Back in 1980 when the Street Survival: Tactics for Armed Encounters book was released, the statistics on officers killed revealed that approximately 7 percent of officers killed are killed in ambush situations (unprovoked and premeditated). Back in 1980, that was a startling statistic. Other figures back then were just as troubling: 19 percent died during disturbance calls, 18 percent were killed during robbery arrests, and 7 percent were killed effecting burglary arrests.
A quarter-century later, we ve improved some. In 2004, the percentage of officers killed during disturbance calls went down 3 percent (to 16 percent); cops slain during robbery arrests went down to 14 percent; and officers murdered making burglary arrests declined to 5 percent. Minor improvements for sure, but improvements just the same. The reasons? A lot more officers are tapping into survival-type training, we have better equipment, better communications a lot of reasons, really.
But while those percentages and others went down, cops slain in ambush situations have steadily gone up. In the 15 years since Street Survival, the numbers have risen dramatically. In 1995, 16 officers were slain in ambush attacks, almost 22 percent of the total killed. From 1995 2004, thousands of officers graduated from officer survival and/or awareness-type training, and the other categories showed some improvement, but 105 more cops were killed via ambush. Indeed, during that nine-year period, deaths by ambush accounted for almost 18 percent of all officer murders. The high was 2002, when almost 27 percent of all officer murders resulted from either unprovoked or premeditated ambush. In 2004, the last year that complete and accurate stats are available, 12 cops were slain in ambush (unprovoked and premeditated), or 21 percent. The days of single-digit ambush slayings are over, and have been for some time.
If you read the index of some of the better officer-survival manuals or texts out there, you ll find them replete with all kinds of tactics and techniques for staying alive on today s mean streets. Chapter headings include Tactics for Responding to In-progress Crimes, Responding to Shots-Fired Calls and Techniques for Making Traffic stops (high or unknown risk). I ve published my share of articles on just those same topics. But when it comes to surviving ambushes, the chapter headings are pretty thin. Why? Because most trainers and experts agree, there isn t a whole lot you can do if someone wanted to take you out ambush style.
Re-read the four examples on the opposite page. Is there any way you can prepare for or avoid an ambush? Unless you re the president of Police Paranoids Club, never respond to any prowler now calls without air support or use low-crawl techniques when answering domestic disturbances, it seems impossible. In the Tennessee incident, Jones and his civilian ride-along were just sitting in their car when they were taken out. There is some speculation that they may have been contemplating serving an arrest warrant on one of the two suspects who lived nearby. In the Virginia incident, Armel was exiting the door of the substation when she was taken out, but the 18-year-old suspect was already in the process of shooting two other officers when Armel was shot. The Pomona, Calif., incident is similar only in that the motive appears to be revenge against law enforcement. Oceanside Police Officer Dan Bessant was targeted simply because he wore a badge.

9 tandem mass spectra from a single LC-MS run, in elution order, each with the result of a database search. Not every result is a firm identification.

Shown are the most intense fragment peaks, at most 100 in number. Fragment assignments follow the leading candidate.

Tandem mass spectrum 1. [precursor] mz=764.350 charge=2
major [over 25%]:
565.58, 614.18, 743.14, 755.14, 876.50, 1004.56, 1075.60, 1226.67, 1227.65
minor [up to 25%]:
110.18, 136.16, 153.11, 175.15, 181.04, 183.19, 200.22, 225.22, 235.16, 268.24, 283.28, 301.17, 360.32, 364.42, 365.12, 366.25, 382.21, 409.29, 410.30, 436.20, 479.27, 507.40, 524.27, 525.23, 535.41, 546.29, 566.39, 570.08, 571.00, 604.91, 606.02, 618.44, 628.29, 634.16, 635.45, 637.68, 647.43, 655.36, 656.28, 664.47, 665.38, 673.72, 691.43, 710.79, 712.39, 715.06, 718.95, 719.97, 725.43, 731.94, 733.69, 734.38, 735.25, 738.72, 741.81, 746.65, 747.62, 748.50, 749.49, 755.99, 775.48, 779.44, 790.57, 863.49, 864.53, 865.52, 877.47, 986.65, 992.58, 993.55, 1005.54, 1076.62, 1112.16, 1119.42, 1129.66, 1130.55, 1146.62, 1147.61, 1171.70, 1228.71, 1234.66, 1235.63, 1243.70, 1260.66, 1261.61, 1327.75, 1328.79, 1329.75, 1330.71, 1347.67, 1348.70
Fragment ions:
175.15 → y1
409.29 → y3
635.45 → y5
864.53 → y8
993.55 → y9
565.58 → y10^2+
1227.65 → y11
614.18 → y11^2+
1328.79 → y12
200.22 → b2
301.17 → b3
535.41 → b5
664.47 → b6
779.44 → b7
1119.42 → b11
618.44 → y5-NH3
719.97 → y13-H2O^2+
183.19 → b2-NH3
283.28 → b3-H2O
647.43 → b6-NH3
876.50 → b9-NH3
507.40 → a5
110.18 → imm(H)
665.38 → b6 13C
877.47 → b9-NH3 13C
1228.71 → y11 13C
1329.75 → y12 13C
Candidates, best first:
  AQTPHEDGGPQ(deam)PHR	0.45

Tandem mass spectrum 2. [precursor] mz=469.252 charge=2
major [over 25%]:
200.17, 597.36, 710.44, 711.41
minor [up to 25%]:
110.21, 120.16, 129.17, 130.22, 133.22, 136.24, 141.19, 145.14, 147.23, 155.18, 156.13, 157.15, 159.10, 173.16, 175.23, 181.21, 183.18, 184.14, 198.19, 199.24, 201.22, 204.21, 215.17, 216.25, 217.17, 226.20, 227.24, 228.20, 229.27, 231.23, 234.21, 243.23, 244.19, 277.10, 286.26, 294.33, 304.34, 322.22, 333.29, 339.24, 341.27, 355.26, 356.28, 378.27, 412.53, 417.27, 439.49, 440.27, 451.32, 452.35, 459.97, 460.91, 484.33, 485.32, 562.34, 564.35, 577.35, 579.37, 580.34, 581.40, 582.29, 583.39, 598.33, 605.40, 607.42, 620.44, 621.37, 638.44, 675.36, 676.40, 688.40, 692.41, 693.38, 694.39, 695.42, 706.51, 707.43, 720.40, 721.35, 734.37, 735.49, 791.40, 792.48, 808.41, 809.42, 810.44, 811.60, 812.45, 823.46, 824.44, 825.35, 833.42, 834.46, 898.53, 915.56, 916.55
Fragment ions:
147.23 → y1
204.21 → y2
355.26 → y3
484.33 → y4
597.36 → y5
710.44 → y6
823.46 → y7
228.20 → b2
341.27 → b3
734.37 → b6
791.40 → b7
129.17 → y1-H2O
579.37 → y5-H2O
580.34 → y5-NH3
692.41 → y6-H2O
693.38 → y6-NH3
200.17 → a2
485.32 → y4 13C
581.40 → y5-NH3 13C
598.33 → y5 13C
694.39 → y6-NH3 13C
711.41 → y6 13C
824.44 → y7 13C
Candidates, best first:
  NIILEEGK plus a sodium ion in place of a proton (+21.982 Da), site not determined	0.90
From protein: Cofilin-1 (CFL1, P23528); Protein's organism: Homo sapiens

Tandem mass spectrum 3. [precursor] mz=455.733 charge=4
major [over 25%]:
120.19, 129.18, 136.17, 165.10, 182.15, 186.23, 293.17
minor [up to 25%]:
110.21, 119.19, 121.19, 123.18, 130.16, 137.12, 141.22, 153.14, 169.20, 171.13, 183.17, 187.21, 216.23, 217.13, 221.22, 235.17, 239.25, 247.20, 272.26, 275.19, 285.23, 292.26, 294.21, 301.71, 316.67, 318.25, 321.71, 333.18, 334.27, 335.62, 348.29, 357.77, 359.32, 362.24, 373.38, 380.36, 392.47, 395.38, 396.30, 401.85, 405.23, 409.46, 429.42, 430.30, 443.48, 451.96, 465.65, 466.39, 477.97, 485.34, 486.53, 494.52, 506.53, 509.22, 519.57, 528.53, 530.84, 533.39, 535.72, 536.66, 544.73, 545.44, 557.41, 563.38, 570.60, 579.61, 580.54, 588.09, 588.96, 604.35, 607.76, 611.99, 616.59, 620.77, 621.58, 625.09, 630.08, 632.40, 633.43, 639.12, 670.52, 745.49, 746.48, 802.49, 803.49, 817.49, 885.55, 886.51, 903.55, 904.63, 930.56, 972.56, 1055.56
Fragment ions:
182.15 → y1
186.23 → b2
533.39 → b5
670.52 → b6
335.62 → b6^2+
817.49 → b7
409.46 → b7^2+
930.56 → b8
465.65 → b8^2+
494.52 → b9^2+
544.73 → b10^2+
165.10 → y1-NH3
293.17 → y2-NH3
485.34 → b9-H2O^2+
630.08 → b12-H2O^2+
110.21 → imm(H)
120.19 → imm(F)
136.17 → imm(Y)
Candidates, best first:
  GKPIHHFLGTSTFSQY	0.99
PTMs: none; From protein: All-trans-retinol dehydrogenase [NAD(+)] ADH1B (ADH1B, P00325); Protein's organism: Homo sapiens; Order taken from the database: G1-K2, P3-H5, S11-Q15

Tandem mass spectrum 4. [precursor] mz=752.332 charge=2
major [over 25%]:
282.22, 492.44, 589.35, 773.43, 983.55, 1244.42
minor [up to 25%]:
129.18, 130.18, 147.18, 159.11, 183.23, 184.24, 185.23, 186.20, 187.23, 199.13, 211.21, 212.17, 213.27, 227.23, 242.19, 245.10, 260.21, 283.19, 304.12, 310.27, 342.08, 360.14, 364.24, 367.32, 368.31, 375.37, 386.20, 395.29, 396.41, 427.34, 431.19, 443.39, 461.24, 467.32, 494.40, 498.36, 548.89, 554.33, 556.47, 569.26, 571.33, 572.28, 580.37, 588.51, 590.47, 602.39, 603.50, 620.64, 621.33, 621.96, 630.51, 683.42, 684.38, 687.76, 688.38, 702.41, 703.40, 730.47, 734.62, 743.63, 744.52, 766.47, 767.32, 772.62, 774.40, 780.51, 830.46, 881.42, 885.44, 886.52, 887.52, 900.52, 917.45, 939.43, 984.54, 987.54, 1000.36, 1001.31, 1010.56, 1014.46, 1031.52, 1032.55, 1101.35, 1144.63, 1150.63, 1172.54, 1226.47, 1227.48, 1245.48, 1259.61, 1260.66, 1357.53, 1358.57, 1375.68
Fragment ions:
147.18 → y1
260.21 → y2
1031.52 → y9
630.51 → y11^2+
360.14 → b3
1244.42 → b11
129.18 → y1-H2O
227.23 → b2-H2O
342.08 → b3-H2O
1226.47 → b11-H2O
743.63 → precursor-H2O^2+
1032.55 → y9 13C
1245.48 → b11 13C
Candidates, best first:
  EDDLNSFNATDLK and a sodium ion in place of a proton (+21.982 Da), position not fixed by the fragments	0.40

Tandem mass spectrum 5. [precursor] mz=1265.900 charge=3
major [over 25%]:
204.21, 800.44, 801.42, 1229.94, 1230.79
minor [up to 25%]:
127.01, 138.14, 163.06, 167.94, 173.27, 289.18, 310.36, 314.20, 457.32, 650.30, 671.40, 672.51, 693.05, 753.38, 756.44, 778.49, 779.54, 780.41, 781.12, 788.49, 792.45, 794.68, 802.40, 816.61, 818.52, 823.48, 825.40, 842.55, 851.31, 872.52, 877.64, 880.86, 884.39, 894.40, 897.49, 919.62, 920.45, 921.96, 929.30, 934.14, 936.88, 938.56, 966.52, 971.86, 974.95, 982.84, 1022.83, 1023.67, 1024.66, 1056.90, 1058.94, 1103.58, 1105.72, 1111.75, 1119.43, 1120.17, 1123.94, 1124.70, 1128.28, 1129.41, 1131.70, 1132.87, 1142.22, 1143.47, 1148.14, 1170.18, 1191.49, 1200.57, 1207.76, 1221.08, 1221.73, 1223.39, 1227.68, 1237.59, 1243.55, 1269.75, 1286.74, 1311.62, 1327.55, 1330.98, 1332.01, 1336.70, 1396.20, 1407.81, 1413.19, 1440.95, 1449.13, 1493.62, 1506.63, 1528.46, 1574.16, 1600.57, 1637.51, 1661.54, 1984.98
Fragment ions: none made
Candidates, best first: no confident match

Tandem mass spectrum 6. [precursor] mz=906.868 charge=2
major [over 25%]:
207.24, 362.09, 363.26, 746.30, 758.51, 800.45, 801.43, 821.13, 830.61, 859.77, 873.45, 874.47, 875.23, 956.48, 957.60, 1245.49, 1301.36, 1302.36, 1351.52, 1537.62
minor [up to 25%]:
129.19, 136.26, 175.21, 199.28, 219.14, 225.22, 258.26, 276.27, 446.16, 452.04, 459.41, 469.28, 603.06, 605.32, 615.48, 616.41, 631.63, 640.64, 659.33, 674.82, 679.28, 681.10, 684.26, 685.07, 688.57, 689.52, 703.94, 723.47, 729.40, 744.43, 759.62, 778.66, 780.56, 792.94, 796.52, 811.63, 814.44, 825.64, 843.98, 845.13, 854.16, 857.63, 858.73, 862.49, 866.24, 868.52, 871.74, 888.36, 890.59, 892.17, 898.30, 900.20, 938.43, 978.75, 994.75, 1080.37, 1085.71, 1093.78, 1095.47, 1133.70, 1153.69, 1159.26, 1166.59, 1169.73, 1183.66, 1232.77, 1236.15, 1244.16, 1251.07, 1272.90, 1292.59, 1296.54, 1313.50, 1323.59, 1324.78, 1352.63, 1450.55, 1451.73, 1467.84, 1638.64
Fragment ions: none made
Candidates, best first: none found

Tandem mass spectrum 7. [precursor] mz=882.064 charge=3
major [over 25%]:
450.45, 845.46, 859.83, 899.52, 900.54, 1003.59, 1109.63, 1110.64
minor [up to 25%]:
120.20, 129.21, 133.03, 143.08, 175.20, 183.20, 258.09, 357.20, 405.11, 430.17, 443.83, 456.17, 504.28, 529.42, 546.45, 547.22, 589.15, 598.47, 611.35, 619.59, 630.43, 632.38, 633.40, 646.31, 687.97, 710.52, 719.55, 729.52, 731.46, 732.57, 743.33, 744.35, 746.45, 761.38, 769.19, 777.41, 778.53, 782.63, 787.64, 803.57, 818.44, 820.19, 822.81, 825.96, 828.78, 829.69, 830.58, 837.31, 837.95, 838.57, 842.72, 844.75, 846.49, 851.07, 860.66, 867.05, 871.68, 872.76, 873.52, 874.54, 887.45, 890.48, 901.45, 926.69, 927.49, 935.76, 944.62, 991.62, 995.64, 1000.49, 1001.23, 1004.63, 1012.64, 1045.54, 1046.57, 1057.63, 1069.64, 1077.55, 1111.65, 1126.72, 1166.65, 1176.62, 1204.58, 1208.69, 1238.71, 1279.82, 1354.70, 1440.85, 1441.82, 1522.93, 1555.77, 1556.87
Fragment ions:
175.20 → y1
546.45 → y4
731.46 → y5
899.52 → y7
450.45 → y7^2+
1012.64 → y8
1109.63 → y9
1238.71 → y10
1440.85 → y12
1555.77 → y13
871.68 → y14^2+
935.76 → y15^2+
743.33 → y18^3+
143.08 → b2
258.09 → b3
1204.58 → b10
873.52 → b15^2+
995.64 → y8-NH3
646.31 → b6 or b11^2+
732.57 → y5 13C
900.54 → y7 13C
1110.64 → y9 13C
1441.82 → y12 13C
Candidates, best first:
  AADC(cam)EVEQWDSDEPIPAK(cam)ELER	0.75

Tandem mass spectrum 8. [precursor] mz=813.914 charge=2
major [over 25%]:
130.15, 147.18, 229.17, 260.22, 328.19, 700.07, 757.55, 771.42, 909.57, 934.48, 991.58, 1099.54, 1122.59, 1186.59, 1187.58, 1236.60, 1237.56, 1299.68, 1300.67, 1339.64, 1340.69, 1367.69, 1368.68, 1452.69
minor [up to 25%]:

So, what can the average street-wise officer do to prevent an ambush-style assault? Plenty.
According to the FBI statistics, 23 of the 54 officers killed by firearms in 2004 were not wearing body armor when they were slain. Of the 31 who were wearing their vests, most died from either head/neck wounds or were struck in areas not protected by their vests. Three were struck above the vest, for instance, two were hit profile (the vests did not have side panels), two were struck in the arm hole or shoulder area, and two were hit below the vest.
Bottom line: There s no doubt a vest remains the best thing you have going for you in surviving a firearms ambush.
The majority of officers killed from 1995 2004 were killed while working single-officer squads (52 percent), and the vast majority of those (57 percent) were alone when they where killed. The odds against being ambushed improve if you have backup present. In the Tennessee incident, Jones obviously was not alone he had a civilian ride-along with him but that seems to be an anomaly when it comes to ambush motivators. Again, without being paranoid, you can lower the odds of ambush by just not being alone. Think about taking your coffee break with another officer, or when parked to catch up on your paperwork or filling out your time book, share the experience with another officer from a bordering sector. Forget about those citizens who ll instantly think you re screwing off on their dime. Preventative officer-safety issues such as body armor, backup or two-officer meets should not be discussion issues for non-cop types.